The Latest Rumors About Search and How it Keeps Changing


Being able to determine what is fact and what is fiction in SEO is quite challenging. Unfortunately, there are a lot of claims out there that you may be tempted to believe. Getting to know the truth is vital if you want to achieve success with your SEO efforts.

For 17 years, I have followed Google’s trends and changes with the goal of staying on top of what’s going on. Even for seasoned experts like me, maintaining this level of knowledge is beneficial. Here, I will break down the basics related to the latest rumors related to search and help you understand what changes you should make to keep ahead of your competition. Remember, when it comes to SEO and marketing– knowledge is power.

Rumor: Mobile Indexing Will Change Everything

What shows up on a desktop isn’t the single source of truth when it comes to Google indexing.

An example of this would be a business’s desktop search results showing the same “jump marks” (links to subheads within the content) as what is seen on mobile search. The trouble is, there isn’t anything related to these subheads on the desktop version of the website, which might be confusing to the company (not to mention visitors). In this situation, Google was only indexing the mobile site– with the links present– and showing it on the desktop version, too.

What this means is that you must act accordingly. Many SEO teams are still running tests on desktops, but if Google is going to crawl your mobile version, you have to run everything– all your SEO health checks and tests– through mobile, as well. It’s best to do this on a smartphone, so you get the full story.

Some of the specific things to check include:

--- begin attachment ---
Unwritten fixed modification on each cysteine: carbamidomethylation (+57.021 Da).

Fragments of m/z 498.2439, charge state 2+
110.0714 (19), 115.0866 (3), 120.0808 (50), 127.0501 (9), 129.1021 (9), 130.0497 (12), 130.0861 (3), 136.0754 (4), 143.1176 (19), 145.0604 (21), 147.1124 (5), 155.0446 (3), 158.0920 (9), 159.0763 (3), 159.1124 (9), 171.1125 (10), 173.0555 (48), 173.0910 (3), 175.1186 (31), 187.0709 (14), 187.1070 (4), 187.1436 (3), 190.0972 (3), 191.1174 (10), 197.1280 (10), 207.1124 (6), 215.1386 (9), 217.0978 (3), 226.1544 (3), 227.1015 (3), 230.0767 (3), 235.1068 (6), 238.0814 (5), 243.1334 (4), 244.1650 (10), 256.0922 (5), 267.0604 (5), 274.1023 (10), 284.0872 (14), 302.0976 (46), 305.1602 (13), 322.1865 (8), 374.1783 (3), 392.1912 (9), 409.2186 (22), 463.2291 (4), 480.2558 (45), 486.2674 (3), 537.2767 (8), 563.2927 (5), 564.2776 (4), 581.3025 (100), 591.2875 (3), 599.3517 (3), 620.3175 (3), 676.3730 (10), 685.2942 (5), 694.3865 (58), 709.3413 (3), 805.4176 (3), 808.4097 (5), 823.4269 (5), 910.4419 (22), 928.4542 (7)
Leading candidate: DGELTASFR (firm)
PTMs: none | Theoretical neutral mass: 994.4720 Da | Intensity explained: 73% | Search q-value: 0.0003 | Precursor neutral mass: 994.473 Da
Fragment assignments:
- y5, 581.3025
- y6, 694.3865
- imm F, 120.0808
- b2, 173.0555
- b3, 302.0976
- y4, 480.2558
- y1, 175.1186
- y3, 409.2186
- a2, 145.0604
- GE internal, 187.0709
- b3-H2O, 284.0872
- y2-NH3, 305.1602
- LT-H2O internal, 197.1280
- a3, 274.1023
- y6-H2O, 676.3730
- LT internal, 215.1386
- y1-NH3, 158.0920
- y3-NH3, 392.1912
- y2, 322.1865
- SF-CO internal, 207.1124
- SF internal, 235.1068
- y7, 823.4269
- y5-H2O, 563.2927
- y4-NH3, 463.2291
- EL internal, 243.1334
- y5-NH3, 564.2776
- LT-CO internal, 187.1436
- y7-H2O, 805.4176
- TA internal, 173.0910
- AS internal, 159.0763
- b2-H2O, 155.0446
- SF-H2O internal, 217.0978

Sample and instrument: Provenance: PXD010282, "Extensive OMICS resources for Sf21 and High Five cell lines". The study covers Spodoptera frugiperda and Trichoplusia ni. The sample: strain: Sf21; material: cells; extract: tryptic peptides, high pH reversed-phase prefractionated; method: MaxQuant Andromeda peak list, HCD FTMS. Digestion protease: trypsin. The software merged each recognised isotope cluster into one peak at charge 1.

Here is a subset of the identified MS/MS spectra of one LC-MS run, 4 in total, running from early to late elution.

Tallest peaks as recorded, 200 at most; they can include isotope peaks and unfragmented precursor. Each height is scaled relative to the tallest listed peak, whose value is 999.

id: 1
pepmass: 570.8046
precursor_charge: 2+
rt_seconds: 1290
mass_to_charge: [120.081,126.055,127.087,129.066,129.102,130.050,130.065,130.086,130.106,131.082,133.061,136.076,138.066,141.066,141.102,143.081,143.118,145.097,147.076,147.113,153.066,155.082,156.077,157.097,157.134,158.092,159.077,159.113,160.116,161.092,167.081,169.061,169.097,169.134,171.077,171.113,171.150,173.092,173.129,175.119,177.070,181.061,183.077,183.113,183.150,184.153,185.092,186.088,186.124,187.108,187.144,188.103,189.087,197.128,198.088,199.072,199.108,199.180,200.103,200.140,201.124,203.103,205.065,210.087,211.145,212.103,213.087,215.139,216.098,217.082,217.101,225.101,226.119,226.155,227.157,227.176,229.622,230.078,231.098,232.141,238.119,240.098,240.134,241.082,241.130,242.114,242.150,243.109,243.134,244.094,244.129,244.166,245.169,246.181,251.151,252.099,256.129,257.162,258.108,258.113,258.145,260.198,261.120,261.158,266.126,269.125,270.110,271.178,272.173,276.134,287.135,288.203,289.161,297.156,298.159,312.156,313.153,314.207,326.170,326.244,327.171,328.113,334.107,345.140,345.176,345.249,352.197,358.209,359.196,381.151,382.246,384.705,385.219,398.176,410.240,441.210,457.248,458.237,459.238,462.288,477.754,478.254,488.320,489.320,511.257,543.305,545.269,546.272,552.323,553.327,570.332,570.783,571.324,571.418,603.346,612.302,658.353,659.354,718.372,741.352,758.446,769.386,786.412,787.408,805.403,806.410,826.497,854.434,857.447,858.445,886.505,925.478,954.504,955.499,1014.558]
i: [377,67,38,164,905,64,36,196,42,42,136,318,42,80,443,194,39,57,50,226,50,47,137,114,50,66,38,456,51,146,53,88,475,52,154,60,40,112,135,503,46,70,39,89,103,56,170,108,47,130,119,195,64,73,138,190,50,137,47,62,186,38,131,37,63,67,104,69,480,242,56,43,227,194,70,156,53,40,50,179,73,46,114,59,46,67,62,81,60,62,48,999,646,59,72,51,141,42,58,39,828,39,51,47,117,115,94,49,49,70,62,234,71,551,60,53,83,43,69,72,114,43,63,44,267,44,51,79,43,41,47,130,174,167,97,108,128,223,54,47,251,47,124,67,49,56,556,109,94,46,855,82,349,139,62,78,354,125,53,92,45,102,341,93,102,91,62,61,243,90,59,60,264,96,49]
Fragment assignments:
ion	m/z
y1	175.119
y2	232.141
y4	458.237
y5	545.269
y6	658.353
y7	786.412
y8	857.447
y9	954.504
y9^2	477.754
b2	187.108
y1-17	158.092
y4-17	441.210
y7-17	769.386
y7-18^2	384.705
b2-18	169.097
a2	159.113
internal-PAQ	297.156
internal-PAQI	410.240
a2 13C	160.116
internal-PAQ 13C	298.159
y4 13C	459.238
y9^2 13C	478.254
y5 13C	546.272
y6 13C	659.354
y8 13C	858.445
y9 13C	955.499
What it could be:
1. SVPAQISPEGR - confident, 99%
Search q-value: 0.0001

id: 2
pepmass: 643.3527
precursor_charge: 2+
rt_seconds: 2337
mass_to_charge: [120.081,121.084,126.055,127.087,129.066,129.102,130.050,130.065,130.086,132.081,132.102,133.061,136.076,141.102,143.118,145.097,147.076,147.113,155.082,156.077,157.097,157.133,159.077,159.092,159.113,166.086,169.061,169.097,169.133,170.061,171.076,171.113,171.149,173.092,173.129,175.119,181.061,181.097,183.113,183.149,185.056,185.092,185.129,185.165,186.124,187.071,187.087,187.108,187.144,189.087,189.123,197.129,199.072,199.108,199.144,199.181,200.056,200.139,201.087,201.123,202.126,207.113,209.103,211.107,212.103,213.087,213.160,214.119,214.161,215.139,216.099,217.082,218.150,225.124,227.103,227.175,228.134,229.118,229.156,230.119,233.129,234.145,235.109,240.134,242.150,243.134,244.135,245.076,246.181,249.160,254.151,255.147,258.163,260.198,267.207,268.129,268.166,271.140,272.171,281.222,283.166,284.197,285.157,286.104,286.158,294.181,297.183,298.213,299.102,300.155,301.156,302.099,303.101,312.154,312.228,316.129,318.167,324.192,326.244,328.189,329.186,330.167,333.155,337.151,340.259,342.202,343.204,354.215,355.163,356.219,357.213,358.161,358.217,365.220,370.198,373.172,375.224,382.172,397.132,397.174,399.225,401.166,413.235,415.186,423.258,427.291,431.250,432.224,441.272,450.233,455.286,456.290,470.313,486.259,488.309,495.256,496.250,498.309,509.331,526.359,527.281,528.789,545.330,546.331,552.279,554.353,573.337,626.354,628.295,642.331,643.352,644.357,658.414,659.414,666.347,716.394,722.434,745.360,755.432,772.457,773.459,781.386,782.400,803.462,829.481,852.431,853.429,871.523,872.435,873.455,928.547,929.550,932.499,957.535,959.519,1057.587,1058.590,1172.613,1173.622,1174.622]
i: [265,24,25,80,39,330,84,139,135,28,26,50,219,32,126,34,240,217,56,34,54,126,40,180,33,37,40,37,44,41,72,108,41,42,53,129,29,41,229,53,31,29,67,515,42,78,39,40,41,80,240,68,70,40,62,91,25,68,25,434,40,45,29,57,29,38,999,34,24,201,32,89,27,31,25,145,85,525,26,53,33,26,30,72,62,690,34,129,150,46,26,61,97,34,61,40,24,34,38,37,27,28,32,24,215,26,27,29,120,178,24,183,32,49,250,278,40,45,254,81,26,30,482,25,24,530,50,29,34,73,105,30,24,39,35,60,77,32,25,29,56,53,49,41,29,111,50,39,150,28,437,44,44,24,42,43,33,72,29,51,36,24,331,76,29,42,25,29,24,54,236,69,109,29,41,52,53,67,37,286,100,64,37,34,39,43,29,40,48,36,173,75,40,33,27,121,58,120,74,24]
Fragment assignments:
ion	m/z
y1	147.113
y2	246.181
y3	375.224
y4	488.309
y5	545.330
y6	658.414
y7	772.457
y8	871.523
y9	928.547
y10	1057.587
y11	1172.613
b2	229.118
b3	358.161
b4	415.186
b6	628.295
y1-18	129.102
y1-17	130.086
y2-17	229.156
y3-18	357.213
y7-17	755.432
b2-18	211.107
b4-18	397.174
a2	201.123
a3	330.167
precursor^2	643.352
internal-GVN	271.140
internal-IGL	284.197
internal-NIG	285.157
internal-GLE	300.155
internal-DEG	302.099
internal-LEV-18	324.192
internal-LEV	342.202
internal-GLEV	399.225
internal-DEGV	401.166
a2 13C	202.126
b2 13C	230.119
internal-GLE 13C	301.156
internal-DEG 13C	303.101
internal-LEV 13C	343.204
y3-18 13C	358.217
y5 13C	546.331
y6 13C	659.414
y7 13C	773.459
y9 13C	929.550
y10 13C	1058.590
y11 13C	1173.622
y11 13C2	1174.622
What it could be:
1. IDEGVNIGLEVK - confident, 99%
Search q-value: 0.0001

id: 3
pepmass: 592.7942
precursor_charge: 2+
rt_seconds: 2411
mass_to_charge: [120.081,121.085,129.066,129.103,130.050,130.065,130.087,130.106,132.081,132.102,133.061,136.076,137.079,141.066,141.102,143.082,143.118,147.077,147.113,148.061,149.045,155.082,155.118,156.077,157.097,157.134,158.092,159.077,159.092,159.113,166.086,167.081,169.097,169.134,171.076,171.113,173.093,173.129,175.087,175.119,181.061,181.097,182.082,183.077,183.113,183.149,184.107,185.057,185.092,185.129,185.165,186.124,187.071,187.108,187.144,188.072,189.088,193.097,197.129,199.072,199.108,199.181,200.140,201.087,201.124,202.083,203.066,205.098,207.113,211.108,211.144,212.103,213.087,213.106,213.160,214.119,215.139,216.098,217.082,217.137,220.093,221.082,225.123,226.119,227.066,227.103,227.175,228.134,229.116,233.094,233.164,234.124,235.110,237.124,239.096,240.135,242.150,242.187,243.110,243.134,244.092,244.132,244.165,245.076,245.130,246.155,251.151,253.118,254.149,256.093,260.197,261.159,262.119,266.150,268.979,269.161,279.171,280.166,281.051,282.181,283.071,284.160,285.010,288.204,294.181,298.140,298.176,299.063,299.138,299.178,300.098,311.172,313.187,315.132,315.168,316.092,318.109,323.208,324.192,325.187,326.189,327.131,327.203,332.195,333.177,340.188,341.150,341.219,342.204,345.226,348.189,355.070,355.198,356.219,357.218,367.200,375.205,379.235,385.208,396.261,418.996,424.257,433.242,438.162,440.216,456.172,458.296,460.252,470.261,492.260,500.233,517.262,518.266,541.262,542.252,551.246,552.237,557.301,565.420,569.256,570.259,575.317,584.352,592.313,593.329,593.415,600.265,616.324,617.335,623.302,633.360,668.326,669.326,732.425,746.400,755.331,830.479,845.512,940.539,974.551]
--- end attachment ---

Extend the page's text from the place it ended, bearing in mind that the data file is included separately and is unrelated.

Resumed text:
• Site speed (Google offers a free speed testing tool to help)
  • Does the mobile site show off your brand (i.e., colors, logo, etc.)?
  • Pages that appear above the fold
  • Clear navigation
  • Do the links work?

Each of these factors play a huge role in how Google “sees” your site and checking them frequently is highly recommended.

Rumor: Ranking Factors Are No Longer Relevant

It is easy to come to the wrong conclusion when you are analyzing SEO best practices. One example is the average length of your articles. For articles that showed up in the top 10 of Google results, the average length was 1,692 words. The question is, does this mean that writing almost 1,700 words is a “best practice?”

The answer is no. When things are split up by industry, the length that ranks best varies from 700 words for the camping industry to more than 2,500 words for financial planning.

The same point applies to all types of ranking factors. There are some searches and industries where the ranking factor directly impacts search position and others where it doesn’t make much of an impact at all. Google “gets” this, which means there are different factors that you have to pay attention to depending on search intent.

Rumor: BERT Is Changing Everything

BERT, the Bidirectional Encoder Representations from Transformers, is the Natural Language Processing alternative from Google. It was introduced in September 2019. Put simply, this tool is designed to help Google better understand the searcher’s intent.

There have been several rumors about BERT with the worst ones being it is related to schema and that the URLs will get a BERT score, which is going to influence how they are ranked in Google. Both of these things are not true. If you check with third-party tools, you won’t see much search engine results pages (SERP) fluctuation, which highlights algorithm activity that may be affecting the search engine rank of sites being managed, when BERT was released.

This is because BERT is focused on recognizing words and looking at how they relate to the search. This information is then used to showcase the right search results.

Understanding the truth about search and the latest changes will help you alter your site or make specific changes that put you on a trajectory for ongoing growth and success.

The opinions expressed here by columnists are their own, not those of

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